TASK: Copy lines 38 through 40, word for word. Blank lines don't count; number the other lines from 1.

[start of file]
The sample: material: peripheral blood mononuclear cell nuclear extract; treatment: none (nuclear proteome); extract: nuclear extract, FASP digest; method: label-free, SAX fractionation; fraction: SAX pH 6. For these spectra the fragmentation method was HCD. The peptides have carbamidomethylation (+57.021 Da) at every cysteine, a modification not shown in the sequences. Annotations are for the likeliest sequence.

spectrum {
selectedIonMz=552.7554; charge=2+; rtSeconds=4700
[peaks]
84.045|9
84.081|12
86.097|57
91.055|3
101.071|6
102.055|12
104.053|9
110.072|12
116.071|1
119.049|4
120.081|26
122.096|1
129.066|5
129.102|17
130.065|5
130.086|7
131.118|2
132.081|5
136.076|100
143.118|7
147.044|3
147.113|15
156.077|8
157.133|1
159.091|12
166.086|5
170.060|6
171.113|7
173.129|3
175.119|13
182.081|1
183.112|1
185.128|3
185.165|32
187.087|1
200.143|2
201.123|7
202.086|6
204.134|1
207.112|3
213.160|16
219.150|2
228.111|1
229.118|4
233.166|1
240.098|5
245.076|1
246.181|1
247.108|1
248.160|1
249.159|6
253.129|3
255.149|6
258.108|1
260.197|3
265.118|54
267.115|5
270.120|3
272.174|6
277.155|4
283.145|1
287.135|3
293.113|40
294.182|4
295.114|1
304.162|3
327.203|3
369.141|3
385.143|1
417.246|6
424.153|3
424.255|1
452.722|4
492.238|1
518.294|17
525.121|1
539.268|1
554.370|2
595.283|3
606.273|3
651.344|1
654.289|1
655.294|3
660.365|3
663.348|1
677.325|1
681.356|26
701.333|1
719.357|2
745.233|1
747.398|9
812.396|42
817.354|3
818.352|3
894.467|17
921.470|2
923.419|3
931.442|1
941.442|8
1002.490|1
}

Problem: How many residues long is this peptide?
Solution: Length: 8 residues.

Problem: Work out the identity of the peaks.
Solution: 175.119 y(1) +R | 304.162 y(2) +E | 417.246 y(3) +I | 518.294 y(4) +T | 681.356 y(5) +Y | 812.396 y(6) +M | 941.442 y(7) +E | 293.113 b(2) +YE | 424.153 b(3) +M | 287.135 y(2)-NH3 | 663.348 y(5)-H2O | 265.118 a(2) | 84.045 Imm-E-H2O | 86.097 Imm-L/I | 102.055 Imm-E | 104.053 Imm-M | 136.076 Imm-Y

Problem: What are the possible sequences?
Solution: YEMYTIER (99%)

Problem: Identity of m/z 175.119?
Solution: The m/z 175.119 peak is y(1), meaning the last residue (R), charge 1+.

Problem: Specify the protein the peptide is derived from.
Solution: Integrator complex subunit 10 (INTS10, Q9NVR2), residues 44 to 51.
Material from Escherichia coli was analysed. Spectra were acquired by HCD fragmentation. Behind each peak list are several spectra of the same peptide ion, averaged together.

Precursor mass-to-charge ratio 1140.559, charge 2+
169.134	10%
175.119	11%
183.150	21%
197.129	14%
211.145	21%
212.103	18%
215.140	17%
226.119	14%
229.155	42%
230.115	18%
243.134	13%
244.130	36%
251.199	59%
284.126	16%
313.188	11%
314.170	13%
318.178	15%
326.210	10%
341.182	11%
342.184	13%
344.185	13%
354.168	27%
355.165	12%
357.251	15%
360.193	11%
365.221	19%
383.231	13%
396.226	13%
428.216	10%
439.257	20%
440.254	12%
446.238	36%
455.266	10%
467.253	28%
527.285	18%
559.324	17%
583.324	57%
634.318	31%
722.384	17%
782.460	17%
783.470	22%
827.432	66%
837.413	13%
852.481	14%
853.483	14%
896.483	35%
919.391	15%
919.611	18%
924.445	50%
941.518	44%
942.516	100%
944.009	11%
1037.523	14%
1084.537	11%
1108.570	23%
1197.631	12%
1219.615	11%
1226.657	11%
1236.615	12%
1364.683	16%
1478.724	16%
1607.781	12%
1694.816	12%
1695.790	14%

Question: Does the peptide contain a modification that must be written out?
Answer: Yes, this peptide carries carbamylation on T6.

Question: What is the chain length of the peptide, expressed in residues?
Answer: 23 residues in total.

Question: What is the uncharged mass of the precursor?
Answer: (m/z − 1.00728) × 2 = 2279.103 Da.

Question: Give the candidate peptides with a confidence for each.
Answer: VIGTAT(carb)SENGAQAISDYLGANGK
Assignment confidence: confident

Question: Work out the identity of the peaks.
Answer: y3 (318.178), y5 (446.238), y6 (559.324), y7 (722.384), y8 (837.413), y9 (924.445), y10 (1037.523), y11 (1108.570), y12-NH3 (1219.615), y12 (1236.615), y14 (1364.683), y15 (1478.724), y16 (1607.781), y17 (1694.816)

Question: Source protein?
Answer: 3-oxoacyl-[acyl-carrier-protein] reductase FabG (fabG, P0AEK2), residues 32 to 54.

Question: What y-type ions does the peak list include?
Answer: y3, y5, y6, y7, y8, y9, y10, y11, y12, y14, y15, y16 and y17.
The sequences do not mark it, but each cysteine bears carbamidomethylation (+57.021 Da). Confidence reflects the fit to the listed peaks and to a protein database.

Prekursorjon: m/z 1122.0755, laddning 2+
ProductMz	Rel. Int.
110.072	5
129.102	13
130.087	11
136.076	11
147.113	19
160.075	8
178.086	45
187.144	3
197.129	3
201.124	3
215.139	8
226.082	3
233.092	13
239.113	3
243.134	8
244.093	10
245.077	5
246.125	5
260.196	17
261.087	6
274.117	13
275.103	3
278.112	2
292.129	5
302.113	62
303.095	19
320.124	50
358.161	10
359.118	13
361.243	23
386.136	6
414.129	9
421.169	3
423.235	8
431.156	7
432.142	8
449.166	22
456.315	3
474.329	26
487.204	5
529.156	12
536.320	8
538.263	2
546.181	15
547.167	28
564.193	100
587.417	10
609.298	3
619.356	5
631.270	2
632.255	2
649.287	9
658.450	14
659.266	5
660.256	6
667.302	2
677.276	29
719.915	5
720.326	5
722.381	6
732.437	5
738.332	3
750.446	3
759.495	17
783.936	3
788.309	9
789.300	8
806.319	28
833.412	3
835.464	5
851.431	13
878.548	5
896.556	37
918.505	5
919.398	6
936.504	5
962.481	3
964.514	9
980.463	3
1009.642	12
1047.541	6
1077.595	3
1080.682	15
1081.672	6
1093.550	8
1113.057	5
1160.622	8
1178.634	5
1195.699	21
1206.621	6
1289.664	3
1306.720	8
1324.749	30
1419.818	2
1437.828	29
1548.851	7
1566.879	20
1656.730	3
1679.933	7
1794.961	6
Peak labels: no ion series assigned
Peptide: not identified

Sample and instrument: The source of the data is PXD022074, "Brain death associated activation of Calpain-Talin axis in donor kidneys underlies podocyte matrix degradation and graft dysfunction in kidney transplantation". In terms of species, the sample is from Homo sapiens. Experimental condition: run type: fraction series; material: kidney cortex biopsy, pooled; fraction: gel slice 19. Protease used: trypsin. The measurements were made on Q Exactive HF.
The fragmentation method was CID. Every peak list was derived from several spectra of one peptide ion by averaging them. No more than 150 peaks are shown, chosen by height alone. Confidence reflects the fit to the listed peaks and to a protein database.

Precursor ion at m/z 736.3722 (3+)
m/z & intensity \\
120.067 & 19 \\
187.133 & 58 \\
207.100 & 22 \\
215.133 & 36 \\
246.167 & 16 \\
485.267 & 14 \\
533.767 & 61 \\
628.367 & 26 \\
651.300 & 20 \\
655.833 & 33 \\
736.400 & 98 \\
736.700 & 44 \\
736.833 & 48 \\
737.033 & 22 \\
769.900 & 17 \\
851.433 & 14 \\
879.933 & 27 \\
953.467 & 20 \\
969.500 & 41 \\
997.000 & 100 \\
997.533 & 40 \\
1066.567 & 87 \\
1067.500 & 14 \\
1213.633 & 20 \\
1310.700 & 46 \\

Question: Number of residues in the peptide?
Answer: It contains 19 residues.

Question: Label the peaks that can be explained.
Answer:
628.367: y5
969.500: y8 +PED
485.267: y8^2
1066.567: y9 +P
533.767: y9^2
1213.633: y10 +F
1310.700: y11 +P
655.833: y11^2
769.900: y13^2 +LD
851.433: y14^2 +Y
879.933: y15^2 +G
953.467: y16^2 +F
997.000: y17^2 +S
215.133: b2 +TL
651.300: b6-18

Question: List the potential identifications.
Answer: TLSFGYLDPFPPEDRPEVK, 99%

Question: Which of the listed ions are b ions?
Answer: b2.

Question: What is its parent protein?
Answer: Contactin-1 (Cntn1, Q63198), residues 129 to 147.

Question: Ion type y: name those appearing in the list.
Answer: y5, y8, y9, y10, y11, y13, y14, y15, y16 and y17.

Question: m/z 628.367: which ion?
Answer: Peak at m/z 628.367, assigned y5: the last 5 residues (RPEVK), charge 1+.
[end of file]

185.165|32
187.087|1
200.143|2